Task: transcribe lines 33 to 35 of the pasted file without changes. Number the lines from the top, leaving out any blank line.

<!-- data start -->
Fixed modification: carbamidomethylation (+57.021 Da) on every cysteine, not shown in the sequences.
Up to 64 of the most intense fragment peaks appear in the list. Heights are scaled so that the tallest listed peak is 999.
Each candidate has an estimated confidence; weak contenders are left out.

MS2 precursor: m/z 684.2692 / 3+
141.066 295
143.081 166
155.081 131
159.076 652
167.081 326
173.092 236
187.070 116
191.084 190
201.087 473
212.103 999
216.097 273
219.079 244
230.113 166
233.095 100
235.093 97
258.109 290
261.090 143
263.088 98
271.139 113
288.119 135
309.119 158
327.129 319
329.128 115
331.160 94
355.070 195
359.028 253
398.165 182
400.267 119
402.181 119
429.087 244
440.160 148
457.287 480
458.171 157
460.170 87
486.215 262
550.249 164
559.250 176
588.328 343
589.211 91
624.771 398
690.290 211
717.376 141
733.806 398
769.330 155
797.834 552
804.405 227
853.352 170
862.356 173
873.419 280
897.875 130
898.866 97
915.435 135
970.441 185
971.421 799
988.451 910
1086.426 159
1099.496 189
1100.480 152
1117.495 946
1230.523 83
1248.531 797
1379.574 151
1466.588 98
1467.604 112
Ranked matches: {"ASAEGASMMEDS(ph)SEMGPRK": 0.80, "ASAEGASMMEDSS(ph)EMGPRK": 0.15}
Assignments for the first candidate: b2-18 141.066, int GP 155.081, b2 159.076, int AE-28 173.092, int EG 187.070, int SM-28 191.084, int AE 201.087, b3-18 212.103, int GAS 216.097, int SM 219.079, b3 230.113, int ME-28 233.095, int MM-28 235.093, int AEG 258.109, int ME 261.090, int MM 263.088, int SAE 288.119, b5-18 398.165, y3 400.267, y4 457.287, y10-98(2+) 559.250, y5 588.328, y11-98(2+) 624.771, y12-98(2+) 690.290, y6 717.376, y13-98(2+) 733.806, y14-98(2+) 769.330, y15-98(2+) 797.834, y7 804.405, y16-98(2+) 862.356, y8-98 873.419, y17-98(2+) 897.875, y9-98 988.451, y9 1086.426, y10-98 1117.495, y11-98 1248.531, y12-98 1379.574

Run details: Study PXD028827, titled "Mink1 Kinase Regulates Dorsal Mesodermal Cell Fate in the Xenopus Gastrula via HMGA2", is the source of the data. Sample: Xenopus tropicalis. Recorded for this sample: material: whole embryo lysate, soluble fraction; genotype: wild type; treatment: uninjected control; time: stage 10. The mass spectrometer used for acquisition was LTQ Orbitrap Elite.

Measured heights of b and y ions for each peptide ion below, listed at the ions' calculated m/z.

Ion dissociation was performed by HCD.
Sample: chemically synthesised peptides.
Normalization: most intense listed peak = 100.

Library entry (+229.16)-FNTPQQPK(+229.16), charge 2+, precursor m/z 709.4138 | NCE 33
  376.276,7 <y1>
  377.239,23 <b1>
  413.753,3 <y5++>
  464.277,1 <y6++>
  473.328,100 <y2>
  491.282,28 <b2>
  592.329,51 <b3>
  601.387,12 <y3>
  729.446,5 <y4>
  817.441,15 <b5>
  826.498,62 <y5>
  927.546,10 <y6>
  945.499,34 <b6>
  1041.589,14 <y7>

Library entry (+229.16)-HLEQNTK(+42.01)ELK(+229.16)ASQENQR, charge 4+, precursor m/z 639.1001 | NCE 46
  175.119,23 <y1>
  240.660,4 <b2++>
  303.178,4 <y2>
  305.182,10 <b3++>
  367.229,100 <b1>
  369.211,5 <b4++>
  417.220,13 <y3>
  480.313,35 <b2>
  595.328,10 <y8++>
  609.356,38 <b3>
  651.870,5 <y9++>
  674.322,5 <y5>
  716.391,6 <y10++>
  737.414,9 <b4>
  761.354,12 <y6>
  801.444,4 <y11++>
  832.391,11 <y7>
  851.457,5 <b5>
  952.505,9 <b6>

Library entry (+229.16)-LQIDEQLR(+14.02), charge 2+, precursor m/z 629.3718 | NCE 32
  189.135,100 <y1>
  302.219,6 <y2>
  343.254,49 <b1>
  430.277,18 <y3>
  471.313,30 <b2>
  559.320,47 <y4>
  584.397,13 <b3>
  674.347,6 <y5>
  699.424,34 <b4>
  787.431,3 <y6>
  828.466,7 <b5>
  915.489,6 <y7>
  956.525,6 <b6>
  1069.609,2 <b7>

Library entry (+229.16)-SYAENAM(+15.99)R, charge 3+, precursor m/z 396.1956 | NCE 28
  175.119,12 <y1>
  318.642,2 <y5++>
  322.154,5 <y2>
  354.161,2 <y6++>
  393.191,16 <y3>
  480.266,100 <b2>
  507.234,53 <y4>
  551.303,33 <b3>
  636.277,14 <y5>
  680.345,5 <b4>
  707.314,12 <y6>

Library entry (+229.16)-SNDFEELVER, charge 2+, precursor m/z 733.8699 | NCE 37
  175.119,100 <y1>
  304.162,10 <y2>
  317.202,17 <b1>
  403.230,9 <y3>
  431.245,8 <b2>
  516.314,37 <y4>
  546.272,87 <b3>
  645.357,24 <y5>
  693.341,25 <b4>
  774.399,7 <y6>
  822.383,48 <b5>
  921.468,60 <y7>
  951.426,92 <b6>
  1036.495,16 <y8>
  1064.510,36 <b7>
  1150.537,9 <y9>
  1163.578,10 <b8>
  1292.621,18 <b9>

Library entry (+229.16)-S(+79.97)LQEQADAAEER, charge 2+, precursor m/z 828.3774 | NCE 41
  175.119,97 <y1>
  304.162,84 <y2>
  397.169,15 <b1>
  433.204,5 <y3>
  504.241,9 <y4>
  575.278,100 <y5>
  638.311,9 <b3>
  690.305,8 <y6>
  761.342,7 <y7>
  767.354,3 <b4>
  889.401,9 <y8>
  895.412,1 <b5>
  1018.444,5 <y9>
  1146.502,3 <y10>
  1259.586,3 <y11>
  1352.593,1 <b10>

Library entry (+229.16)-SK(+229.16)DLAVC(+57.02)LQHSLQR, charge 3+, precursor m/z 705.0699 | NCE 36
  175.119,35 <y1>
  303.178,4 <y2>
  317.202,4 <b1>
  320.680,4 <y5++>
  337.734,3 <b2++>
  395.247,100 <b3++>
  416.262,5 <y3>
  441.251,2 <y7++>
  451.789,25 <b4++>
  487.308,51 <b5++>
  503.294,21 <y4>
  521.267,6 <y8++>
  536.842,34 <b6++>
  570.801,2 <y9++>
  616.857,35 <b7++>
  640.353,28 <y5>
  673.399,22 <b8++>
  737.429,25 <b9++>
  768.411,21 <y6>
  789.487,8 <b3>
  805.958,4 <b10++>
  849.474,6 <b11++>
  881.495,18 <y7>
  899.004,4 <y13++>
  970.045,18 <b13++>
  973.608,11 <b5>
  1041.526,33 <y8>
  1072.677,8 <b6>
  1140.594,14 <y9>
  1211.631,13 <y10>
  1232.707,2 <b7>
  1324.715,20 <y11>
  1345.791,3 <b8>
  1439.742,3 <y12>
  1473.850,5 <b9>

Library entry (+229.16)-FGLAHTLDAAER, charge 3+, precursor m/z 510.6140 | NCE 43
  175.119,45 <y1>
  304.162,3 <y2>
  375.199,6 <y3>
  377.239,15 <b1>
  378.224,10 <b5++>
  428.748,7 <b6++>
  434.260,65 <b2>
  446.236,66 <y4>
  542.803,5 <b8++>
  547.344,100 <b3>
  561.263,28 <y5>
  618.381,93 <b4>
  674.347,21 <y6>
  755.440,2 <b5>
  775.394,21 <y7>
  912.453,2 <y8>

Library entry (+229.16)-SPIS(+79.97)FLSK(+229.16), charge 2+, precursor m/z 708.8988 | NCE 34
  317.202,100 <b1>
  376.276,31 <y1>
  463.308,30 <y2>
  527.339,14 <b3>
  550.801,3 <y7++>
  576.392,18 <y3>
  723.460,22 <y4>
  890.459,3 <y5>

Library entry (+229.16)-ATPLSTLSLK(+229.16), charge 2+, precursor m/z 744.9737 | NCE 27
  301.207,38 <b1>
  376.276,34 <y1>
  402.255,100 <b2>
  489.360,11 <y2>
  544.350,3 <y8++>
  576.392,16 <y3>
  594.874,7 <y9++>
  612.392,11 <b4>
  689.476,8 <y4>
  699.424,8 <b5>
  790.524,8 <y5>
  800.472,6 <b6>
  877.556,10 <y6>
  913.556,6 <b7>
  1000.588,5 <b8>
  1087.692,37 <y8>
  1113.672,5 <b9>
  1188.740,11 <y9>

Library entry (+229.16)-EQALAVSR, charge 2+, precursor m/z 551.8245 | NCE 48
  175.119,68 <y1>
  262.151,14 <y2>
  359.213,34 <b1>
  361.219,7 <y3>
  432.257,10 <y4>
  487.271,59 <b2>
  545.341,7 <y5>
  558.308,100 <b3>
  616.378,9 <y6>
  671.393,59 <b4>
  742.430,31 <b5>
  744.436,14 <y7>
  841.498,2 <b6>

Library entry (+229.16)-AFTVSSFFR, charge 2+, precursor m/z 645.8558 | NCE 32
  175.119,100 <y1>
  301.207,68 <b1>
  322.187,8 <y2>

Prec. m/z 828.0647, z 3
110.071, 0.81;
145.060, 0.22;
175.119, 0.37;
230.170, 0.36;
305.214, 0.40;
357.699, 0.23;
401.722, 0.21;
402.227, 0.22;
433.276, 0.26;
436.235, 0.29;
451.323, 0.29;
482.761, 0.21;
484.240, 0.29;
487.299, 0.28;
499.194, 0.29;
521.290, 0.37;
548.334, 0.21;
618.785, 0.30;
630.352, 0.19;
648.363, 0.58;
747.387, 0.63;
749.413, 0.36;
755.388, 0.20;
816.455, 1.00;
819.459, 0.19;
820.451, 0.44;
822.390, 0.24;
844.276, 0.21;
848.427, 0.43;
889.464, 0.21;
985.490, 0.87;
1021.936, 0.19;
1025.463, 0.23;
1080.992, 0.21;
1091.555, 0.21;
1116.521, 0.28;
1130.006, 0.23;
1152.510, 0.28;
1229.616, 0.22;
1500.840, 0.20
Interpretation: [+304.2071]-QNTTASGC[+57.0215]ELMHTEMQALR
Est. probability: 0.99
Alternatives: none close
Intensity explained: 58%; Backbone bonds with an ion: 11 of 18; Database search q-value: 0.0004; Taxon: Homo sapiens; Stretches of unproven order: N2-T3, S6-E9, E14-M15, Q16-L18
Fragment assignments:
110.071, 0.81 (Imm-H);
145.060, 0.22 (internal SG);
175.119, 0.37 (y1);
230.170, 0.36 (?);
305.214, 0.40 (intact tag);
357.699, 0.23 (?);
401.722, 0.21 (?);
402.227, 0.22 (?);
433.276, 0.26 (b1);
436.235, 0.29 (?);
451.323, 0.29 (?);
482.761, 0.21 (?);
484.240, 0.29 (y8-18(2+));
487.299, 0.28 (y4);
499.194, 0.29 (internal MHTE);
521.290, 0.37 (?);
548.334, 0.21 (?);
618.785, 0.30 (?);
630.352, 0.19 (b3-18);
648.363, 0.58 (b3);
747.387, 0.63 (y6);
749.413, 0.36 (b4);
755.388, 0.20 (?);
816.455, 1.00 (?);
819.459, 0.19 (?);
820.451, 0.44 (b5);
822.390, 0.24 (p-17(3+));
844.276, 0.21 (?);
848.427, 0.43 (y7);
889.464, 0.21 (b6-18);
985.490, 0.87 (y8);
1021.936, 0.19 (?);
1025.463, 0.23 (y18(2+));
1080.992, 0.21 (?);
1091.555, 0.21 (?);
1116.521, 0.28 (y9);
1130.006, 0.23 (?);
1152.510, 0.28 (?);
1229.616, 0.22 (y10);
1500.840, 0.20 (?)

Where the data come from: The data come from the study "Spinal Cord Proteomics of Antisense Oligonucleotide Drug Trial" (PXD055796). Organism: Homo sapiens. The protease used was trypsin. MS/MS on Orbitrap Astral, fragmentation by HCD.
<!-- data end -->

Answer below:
402.181 119
429.087 244
440.160 148